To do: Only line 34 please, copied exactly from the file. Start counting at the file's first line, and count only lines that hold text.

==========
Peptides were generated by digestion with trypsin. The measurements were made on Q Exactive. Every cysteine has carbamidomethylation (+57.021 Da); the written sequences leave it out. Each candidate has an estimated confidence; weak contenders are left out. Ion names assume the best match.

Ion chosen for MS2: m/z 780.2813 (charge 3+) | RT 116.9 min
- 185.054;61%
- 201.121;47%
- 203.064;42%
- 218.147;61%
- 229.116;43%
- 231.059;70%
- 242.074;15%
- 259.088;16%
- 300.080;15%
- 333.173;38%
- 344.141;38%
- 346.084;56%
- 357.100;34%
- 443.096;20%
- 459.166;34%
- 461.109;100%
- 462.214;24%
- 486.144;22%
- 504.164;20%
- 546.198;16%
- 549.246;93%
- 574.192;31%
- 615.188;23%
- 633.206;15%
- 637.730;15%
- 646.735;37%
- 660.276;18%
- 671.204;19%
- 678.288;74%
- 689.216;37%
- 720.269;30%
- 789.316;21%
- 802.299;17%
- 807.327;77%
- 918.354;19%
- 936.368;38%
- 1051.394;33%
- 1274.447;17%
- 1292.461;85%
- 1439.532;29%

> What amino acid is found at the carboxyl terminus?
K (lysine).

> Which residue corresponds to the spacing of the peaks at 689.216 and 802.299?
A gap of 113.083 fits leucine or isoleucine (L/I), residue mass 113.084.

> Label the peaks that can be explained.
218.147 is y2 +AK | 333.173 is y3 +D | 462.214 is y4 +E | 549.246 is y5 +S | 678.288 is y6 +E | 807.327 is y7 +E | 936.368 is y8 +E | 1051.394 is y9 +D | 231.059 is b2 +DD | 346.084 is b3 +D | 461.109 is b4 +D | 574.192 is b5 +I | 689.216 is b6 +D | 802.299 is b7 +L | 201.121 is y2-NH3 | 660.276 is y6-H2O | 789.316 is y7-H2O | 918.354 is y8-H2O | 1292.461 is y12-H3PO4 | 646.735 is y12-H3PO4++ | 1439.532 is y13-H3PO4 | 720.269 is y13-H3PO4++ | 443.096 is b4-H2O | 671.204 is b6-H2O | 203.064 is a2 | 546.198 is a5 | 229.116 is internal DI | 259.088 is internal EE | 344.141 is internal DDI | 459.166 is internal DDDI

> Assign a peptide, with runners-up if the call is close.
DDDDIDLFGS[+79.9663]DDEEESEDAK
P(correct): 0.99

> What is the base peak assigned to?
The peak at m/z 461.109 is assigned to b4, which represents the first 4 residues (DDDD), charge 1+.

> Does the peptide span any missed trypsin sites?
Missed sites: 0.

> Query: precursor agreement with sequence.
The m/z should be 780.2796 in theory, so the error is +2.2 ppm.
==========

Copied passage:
- 789.316;21%